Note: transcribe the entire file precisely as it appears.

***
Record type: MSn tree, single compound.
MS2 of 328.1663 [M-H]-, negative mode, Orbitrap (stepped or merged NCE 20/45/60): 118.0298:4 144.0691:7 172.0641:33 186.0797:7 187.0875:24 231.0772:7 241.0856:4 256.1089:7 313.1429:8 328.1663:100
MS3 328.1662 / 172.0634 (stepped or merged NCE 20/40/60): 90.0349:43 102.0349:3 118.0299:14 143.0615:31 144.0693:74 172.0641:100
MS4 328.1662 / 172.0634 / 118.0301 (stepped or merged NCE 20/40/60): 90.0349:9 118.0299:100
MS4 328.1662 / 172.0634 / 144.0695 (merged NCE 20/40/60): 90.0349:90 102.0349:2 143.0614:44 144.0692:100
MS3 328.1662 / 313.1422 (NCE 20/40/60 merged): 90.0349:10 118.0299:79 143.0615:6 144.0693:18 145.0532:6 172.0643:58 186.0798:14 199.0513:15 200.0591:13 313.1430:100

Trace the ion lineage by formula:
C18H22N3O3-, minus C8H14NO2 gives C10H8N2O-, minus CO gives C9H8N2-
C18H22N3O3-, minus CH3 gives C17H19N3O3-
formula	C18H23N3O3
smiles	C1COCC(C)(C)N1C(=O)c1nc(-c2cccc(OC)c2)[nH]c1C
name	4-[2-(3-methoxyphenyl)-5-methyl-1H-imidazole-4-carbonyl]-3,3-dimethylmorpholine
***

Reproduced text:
Record type: MSn tree, single compound.
MS2 of 328.1663 [M-H]-, negative mode, Orbitrap (stepped or merged NCE 20/45/60): 118.0298:4 144.0691:7 172.0641:33 186.0797:7 187.0875:24 231.0772:7 241.0856:4 256.1089:7 313.1429:8 328.1663:100
MS3 328.1662 / 172.0634 (stepped or merged NCE 20/40/60): 90.0349:43 102.0349:3 118.0299:14 143.0615:31 144.0693:74 172.0641:100
MS4 328.1662 / 172.0634 / 118.0301 (stepped or merged NCE 20/40/60): 90.0349:9 118.0299:100
MS4 328.1662 / 172.0634 / 144.0695 (merged NCE 20/40/60): 90.0349:90 102.0349:2 143.0614:44 144.0692:100
MS3 328.1662 / 313.1422 (NCE 20/40/60 merged): 90.0349:10 118.0299:79 143.0615:6 144.0693:18 145.0532:6 172.0643:58 186.0798:14 199.0513:15 200.0591:13 313.1430:100

Trace the ion lineage by formula:
C18H22N3O3-, minus C8H14NO2 gives C10H8N2O-, minus CO gives C9H8N2-
C18H22N3O3-, minus CH3 gives C17H19N3O3-
formula	C18H23N3O3
smiles	C1COCC(C)(C)N1C(=O)c1nc(-c2cccc(OC)c2)[nH]c1C
name	4-[2-(3-methoxyphenyl)-5-methyl-1H-imidazole-4-carbonyl]-3,3-dimethylmorpholine